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Most of us will find ourselves in the “beginner” category of fitness more than once in our lives. You were a beginner the first time you picked up a pair of dumbbells, stepped into a gym, or tried a new exercise or sport. And if you’ve ever taken a lengthy break from training, you may have considered yourself a beginner when you resumed months or years later.

Whether you’re completely new to working out or are about to stage a comeback, owning up to your beginner status has its advantages. You can leave your ego behind, set realistic goals, and focus on developing sustainable habits that work for your lifestyle.

As with any unfamiliar undertaking, starting anew also means you’re prone to making mistakes. This expert advice can help you overcome some of the most common ones — and maybe even avoid them altogether.

1. Doing Too Much Too Fast

“The single biggest beginner mistake is making too many changes too fast. Going 100 miles an hour from day one puts a lot of stress on the body — and it’s not sustainable,” says Joel Jamieson, CSCS, a Seattle-based strength-and-conditioning coach and fitness educator.

If you’re newly inspired to get to the health club, try channeling your energy toward a narrower focus.

“The body likes small changes over time, versus very big ones all at once. Focus on one or two small things you can change,” suggests Jamieson. Take a daily walk, commit to a beginner-friendly strength program, or spend five minutes a day working on mobility. “Do one thing consistently until it becomes part of your lifestyle.”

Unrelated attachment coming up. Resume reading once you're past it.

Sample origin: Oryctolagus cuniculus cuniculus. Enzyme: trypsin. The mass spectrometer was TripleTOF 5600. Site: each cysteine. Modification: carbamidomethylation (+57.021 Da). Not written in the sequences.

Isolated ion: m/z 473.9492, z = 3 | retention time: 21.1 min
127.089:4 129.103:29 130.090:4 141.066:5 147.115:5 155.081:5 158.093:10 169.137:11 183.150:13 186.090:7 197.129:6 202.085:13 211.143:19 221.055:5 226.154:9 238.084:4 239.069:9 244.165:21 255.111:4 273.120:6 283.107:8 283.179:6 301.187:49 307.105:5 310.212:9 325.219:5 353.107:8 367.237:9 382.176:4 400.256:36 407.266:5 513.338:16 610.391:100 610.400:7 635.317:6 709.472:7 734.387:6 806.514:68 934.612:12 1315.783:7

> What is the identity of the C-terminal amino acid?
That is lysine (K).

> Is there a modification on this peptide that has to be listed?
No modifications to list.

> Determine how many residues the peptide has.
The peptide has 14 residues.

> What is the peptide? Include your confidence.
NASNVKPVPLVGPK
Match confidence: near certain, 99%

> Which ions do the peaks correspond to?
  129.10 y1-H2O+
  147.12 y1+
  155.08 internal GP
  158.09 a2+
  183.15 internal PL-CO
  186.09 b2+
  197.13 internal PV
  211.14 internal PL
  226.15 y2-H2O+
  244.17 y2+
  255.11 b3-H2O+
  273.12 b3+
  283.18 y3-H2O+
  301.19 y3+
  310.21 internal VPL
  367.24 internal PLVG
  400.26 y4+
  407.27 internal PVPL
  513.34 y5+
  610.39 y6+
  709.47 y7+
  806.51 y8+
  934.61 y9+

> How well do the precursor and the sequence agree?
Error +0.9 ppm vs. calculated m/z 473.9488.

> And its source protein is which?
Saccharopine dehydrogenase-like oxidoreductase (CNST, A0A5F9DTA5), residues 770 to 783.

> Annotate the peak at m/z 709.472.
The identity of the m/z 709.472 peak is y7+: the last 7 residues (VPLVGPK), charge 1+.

2. Diving In Without a Plan

There are countless ways to get into fitness: You can hire a personal trainer, join a group or class, find reputable prefabricated programs online or in books, and follow fitness coaches on social media for inspiration and motivation. You can even start solo and see results, but experts agree that embarking on a new fitness journey all by yourself can set you up for an unsustainable routine.

Without previous experience or expert guidance, there’s a good chance of approaching exercise randomly and without awareness of your current needs. This may not only limit progress but derail you from consistent movement altogether.